Apr

8

Suddenly my "buy" list has a large number of companies which have never graced the list before. They are property and casualty insurers. Although they have sufficient capitalization, their volumes are too small for me to get involved. Does anyone know why they would be in favor?

Dan Grossman writes:

B RVolumes too small for you to get involved… You must be quite a heavy hitter, trading millions of shares.

I don't know what you mean by in favor, but because the insurance companies held mostly bonds, including mortgage bonds no one knew the value of, they were beaten down to very low levels, below book value, PE multiples of four or five. Now bond valuations are normalizing, and I guess the insurance stocks are returning to reasonable levels.

Scott Brooks writes:

I deal a bit in the insurance world and I have to say that this baffles me. Insurance brokerage firms that I deal with are hurting big time. Premiums are down as small businesses (which insurance brokerage firms have as clients) continue to layoff, not hire, and generally decrease payroll.

Maybe their revenues are down, but their margins are looking better, but I find that hard to believe since every P&C guy I know is busting his butt to bring on as many new clients as possible and bidding as low as possible to "buy" the business. The problem is that their competitors are doing the same to them.

Vince Fulco comments:

A few I follow remain at a healthy discount to book value (WTM, CNA) and I've been wondering when the rising tide would lift these ships–  since other industries are being given the benefit of the doubt that conditions are normalizing — and when would some of them get credit for adequate portfolio management and improving pricing and underwriting activity. Loosely speaking, a properly running P&C company can trade from .9-1.3x book and when the punch bowl really overflows, multiples of 1.5-1.8x are possible. Still plenty of room vs. normalized valuations. Why it has taken the crowd until now to really start bidding them up, I remain puzzled particularly vs. underlying corporate performance. It would seem the investors wanted to wait the half life of the bond portfolios to ensure no more problems as most run short duration portfolios.

Secondarily, there had been concerns within the industry about six months back that the Obama administration would go after the Bermuda-domiciled ones doing biz in the US for a bigger tax bite. That seems to have fallen by the wayside for now. Talking my book as I've owned WTM off and on for the last seven years.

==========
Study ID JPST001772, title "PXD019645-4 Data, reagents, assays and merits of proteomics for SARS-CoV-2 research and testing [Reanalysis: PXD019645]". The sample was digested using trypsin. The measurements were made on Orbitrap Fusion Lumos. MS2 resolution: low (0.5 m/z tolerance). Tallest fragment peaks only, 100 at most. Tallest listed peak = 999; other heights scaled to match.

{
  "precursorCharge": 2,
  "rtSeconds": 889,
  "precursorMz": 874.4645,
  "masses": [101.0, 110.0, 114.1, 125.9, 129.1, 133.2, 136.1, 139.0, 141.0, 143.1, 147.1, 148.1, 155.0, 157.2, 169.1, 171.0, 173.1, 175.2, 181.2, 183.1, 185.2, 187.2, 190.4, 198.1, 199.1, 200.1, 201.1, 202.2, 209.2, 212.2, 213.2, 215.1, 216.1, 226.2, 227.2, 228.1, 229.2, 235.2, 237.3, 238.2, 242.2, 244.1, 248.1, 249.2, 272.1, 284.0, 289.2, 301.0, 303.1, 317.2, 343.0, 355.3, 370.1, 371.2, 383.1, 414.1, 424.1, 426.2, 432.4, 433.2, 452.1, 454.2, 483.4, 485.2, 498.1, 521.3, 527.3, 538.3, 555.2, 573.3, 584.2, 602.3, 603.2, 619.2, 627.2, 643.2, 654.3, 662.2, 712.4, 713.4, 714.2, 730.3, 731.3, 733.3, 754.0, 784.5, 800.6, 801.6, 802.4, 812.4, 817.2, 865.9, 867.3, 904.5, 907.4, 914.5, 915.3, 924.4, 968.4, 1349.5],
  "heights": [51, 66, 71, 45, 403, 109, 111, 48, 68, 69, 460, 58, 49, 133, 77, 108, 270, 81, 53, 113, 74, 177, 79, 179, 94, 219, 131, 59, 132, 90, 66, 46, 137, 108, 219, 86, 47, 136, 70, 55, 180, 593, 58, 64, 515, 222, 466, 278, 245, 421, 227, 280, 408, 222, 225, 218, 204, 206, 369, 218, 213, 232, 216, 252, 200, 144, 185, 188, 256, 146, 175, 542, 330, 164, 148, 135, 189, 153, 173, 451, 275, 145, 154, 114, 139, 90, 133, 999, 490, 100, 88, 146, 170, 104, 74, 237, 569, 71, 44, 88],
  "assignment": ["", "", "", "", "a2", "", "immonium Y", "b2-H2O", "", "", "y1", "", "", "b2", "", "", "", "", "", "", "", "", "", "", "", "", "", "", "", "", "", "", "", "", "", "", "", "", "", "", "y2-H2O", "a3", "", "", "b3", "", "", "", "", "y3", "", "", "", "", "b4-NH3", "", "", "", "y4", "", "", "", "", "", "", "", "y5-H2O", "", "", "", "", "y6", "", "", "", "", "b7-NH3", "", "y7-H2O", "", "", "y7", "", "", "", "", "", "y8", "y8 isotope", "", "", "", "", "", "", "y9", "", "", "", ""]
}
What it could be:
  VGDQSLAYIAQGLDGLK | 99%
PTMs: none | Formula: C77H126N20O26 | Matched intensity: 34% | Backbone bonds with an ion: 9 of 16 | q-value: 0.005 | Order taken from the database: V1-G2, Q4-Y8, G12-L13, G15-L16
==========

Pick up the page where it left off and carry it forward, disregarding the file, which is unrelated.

Ken Drees adds:

The big question is since these insurance companies were screwed by their debt holdings, took writeoffs and have muddled through — some with Tarp but most P&C did not get Tarp — where do these companies park their cash now? They used to make money in the derivative leverage through the bond kingdom — outside of normal operational gains through underwriting. What is the risk of their holdings now? I don't see many stock buy backs from these guys and I don't see dividend rates that have gone up — both factors here would show that companies would rather pay out earnings or reinvest in themselves. Will they be able to ring the registers as normal through the bond markets? 

Kim Zussman replies:

At a recent lecture by a business law attorney, the take-away message was "everyone needs business practices liability insurance." He went through a litany of litigations; violations of overtime laws, rest-breaks, bonuses not being factored into overtime calculations, performance reviews, extensive paper-trailing, s_xual harassment (including a married doctor who had relations with a woman six times before hiring her, then continuing to pursue her on the job).

In an environment of increasing regulation/litigation, empowerment of little old ladies in lieu of rich guys, and increasing taxes, the deductible expense of increasing insurance coverage could make sense — even though lining pockets of bureaucrats and their legal co-conspirators.

Phil McDonnell asks:

Vince, I have a question. For CNA the ratio of receivables to revenue is about 100%, for wtm it is about 75% (by eye). That would correspond to 12 and 9 months worth of receivables they are owed by their customers. Are their customers really the slowest payers in the world or am I missing something? 

Dr. McDonnell is the author of Optimal Portfolio Modeling, Wiley, 2008

Vince Fulco responds:

Not sure where you are looking but the largest receivables on the balance sheet from the last few years relates to business they've reinsured with others. WTM management is generally more risk averse than their peers and is inclined to cede segments of their business to better define their upside/downside. These arrangements have truing up terms, conditions and times which make the receivables ratio more lumpy than an ordinary industrial concern. The mix of biz between them and CNA is probably another factor.

If you are speaking specifically to 'insurance and reinsurance premiums receivable', they've been 21-22ish% of revenues for the last few years. I have no specific answer for that but it doesn't seem out of line if we think of the balance sheet as a point in time.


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